“Bruxism” – many of you might be hearing about this condition for the very first time. Even I heard about it the first time when I was having a discussion with one of my friends as he was going through the bruxism treatment. I found this disease very interesting because I never thought this common habit could be a disease or serious medical condition. Then I started to learn more about it and tried to explore the reason causing this disease and common visible symptoms. To avoid any serious medical/oral condition, Identify and monitor the symptoms highlighted in this article.
In a simple term, Bruxism is a condition in which a person grind, gnash his or her teeth or clench neck extensively. Bruxism is a common behaviour therefore many of us really don’t notice if someone is suffering from excessive teeth grinding or jaw clenching or in some cases we ourselves.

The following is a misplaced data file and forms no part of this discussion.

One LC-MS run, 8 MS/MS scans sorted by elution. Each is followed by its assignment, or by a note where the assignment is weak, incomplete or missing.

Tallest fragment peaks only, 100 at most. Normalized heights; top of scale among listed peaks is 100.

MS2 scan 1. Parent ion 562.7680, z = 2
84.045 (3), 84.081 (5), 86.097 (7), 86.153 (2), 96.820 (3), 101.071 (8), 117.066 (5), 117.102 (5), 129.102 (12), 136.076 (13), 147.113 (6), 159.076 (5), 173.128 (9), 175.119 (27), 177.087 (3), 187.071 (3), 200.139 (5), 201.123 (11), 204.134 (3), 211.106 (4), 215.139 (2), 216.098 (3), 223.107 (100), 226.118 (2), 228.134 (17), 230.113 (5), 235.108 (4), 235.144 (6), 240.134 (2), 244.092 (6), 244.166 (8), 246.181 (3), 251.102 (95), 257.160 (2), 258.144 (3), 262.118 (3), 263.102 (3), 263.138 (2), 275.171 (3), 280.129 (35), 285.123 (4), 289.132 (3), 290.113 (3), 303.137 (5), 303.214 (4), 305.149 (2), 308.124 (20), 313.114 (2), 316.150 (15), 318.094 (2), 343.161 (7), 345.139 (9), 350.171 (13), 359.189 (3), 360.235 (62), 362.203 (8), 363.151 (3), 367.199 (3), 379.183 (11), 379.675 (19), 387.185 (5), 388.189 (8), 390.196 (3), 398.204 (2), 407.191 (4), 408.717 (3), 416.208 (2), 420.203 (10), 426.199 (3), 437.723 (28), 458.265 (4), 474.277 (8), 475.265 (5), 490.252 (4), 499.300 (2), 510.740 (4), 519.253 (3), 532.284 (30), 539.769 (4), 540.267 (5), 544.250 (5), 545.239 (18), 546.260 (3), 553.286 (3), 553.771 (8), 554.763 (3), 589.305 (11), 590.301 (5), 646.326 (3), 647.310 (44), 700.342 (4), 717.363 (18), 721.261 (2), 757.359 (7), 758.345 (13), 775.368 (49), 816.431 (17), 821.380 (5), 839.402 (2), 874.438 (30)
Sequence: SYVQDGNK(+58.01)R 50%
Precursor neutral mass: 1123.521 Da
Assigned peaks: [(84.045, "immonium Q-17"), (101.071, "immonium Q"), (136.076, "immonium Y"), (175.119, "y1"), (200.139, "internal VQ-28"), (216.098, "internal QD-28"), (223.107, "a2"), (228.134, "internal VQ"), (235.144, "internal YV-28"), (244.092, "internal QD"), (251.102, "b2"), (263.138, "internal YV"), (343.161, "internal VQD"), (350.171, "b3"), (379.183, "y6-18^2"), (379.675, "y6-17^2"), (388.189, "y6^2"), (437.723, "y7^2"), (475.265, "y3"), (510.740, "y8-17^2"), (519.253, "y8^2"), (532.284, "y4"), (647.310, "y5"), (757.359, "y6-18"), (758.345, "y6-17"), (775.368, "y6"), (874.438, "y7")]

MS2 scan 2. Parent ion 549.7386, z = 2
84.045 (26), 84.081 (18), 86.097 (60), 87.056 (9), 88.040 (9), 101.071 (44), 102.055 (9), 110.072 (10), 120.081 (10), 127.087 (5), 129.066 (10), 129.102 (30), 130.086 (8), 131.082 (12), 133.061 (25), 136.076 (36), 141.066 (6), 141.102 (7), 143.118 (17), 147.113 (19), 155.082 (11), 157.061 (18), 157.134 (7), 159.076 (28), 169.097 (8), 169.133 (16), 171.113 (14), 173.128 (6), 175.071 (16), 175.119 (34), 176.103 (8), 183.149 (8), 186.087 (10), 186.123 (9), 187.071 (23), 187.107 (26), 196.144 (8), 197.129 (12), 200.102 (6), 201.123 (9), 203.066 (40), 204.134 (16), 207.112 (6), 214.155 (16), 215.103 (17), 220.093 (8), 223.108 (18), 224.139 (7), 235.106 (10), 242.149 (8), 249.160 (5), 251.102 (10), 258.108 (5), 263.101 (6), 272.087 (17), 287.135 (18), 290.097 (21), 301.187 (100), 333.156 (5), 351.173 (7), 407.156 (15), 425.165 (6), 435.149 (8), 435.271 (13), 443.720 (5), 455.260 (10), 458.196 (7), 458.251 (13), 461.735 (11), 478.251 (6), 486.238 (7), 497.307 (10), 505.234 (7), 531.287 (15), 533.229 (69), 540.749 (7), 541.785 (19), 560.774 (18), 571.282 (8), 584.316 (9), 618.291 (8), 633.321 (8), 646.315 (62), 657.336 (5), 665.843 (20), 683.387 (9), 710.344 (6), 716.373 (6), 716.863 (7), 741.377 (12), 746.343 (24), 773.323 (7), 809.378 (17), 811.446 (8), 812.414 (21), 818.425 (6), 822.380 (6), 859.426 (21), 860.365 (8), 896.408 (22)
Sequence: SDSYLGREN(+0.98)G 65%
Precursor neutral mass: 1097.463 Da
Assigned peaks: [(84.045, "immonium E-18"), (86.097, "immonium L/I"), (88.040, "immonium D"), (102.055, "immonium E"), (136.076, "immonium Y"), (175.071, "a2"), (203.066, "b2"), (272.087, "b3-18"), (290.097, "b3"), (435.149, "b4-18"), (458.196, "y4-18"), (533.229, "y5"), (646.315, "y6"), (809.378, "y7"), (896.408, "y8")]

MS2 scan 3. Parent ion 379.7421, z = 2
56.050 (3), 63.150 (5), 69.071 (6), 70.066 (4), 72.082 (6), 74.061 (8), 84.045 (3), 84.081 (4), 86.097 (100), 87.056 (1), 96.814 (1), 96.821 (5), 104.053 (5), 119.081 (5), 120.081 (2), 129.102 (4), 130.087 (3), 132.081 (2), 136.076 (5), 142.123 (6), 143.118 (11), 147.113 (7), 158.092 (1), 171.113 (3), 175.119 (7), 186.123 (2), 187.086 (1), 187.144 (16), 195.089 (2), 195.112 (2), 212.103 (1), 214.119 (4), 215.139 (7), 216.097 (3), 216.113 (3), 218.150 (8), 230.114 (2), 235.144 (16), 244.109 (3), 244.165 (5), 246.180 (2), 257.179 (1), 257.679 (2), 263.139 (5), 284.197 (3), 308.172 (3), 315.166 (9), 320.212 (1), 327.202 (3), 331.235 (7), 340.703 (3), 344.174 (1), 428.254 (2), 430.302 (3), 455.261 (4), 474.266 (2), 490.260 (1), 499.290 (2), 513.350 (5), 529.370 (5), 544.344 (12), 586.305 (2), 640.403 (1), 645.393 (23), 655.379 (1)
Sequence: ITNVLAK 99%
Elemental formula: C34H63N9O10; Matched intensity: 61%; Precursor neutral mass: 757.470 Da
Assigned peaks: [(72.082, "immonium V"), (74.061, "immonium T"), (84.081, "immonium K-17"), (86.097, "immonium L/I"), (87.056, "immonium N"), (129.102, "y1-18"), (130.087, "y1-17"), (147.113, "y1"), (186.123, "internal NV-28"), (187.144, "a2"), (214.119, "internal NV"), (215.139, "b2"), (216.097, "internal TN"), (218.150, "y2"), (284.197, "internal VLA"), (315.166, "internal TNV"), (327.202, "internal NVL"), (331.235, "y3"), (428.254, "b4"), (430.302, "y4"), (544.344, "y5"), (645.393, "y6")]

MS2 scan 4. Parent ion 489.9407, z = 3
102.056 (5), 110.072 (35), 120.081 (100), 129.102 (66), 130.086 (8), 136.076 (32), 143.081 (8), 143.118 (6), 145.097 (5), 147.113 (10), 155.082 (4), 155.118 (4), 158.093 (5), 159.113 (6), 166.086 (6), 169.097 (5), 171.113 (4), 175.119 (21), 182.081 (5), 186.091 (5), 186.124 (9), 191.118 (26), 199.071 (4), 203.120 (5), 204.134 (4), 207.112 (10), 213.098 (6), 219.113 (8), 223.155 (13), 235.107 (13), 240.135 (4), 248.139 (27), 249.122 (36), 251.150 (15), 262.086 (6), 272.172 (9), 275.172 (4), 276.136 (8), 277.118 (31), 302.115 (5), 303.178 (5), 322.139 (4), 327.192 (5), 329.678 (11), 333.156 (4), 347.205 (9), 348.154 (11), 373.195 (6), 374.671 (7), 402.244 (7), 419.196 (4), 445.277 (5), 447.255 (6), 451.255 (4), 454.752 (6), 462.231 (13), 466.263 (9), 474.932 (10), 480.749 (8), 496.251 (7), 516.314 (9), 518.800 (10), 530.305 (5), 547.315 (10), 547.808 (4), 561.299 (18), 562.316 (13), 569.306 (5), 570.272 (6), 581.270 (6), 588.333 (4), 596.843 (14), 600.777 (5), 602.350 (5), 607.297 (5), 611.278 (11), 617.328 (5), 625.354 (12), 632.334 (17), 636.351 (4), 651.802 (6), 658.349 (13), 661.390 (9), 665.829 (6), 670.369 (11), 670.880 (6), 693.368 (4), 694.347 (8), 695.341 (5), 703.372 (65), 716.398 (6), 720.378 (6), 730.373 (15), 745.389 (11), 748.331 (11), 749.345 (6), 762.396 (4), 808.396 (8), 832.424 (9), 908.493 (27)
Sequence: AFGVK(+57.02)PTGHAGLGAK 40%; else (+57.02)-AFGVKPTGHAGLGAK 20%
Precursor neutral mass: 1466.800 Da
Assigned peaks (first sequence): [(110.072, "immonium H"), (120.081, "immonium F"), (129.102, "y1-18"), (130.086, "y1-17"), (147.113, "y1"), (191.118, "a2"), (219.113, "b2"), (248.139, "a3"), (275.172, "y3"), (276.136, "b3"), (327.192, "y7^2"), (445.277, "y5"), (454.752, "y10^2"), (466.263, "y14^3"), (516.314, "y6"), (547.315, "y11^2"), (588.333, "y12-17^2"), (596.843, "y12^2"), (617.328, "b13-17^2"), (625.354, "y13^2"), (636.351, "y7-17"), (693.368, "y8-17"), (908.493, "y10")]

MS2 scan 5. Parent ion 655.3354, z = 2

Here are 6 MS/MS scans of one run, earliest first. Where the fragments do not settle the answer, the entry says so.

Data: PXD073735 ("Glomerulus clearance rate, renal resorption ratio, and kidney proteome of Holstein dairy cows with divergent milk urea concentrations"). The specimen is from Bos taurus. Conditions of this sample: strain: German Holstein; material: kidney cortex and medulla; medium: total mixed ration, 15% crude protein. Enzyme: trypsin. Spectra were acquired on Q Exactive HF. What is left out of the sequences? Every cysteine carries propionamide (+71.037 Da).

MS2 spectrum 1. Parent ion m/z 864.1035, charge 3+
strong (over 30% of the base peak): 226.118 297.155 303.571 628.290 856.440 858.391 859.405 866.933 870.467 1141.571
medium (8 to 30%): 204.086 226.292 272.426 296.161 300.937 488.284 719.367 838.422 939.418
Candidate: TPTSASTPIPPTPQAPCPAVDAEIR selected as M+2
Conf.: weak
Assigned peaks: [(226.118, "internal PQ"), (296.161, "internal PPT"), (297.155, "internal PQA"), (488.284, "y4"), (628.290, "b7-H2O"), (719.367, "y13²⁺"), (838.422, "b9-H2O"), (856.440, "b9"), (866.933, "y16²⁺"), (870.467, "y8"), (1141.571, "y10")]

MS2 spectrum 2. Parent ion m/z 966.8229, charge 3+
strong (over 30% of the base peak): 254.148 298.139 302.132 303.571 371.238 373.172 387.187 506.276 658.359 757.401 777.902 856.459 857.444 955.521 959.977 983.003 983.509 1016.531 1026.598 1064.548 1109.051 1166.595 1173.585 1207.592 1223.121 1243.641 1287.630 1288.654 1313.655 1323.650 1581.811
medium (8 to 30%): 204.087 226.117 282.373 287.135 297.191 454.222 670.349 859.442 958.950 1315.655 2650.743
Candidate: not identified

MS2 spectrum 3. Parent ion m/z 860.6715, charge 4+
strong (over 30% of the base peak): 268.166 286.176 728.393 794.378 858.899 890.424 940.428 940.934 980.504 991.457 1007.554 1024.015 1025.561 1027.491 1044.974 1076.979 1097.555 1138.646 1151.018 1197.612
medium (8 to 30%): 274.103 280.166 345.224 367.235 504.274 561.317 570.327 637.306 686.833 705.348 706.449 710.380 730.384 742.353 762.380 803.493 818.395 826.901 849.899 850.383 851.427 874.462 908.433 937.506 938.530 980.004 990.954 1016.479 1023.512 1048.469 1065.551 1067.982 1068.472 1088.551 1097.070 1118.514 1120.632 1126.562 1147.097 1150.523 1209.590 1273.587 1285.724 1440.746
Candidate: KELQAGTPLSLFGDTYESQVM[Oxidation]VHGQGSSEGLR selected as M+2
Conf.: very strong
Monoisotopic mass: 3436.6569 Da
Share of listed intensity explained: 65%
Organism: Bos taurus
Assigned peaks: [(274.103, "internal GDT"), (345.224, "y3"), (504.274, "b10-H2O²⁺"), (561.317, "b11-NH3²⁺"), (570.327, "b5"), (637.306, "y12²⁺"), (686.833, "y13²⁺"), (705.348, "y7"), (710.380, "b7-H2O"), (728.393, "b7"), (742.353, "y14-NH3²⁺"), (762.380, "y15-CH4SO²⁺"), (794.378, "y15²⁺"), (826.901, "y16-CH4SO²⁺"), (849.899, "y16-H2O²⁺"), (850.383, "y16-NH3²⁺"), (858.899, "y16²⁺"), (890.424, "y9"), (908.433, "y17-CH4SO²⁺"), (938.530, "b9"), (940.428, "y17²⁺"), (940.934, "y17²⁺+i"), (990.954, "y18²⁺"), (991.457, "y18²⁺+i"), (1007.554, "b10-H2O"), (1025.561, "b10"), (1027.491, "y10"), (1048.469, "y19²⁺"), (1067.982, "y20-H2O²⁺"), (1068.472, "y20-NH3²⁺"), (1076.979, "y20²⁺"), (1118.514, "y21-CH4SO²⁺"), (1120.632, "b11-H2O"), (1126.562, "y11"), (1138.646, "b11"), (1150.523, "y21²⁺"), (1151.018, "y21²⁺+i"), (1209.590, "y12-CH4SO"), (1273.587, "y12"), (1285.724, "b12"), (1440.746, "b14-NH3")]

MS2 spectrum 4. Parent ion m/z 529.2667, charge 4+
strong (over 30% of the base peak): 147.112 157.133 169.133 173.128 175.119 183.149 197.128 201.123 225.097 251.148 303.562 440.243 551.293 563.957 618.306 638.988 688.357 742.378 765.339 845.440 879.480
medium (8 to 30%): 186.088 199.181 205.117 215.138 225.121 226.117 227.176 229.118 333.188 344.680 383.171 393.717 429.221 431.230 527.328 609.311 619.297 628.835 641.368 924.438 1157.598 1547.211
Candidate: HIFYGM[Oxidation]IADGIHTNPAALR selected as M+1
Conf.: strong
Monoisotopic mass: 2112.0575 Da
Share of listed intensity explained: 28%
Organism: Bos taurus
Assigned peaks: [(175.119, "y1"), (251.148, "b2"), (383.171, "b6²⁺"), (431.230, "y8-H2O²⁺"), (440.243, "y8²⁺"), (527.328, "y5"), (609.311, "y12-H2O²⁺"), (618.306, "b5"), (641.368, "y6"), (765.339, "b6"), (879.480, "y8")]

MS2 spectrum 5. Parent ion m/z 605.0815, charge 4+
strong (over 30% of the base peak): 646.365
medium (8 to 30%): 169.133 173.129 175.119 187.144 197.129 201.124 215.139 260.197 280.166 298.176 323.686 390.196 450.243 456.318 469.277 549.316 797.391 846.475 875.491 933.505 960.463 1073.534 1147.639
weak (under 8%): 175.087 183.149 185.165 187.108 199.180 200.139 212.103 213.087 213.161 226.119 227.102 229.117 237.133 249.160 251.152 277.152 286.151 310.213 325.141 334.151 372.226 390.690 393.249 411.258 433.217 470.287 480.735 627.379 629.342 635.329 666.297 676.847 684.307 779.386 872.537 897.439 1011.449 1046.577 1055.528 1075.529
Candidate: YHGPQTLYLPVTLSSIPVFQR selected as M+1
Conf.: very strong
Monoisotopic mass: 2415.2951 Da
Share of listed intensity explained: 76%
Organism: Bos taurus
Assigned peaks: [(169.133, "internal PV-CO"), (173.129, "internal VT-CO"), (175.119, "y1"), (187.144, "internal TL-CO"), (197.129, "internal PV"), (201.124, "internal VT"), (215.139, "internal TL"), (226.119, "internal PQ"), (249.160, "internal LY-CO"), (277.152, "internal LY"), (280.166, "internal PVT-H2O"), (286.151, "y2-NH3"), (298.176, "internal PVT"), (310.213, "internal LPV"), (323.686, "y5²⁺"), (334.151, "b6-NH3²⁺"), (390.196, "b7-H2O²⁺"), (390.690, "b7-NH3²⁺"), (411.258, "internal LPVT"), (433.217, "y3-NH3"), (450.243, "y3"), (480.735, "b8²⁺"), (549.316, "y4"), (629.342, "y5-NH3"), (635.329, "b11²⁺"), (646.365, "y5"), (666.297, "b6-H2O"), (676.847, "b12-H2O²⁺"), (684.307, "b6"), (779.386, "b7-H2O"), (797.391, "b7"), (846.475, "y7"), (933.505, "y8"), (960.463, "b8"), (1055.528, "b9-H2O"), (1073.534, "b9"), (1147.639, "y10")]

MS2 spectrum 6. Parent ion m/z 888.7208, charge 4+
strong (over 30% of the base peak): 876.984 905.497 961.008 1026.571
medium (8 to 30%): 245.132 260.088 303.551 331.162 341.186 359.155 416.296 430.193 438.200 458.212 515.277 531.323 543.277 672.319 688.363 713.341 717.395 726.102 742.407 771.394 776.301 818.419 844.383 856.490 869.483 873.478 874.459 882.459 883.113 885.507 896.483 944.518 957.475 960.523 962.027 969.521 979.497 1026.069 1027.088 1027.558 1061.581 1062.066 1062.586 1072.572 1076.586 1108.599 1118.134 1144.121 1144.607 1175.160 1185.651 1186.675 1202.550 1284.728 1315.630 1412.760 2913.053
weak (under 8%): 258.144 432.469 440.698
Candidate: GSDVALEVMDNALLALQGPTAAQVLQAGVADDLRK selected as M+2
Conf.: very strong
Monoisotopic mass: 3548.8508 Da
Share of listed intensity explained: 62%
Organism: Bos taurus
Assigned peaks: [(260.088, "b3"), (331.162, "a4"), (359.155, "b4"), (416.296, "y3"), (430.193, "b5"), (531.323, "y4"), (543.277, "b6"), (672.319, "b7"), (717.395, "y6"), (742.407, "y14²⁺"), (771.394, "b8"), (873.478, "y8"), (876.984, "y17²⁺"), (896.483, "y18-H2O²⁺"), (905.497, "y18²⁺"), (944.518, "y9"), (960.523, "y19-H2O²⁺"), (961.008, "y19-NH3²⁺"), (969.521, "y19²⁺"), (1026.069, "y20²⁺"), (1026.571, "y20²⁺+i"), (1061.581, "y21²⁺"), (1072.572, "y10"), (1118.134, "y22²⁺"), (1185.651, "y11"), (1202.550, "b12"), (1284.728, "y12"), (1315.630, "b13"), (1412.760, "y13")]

When people are in stress or angry, they sometimes clench their jaw and grind their teeth. This situation well defines Bruxism. This can happen for a day or sometimes lasting a few days and in some cases, it can go on for months. That long term grinding can really cause an oral problem like tooth fracture, tooth loosening or loss.
It is a very common habit and most of the times people do not even notice. It could not have any serious oral impact if you are doing it rarely but it is time to worry when you start seeing some jaw or teeth related problems. Therefore, next time when you do it, be cautious and notice if, you doing to so often. Start looking for its symptoms listed in this article.
Even though it is considered a common behaviour but this habit has the most destructive forces because in this condition grinding of teeth may occur 1 to 4 hours in a 24-hour period, most often during sleep.
The amount of pressure placed on teeth during Bruxism can range from 2.07–20.7 mega-pascals (300–3,002 psi) than the normal pressure (140–550 Kilopascals (20–80 psi)). Sounds surprising?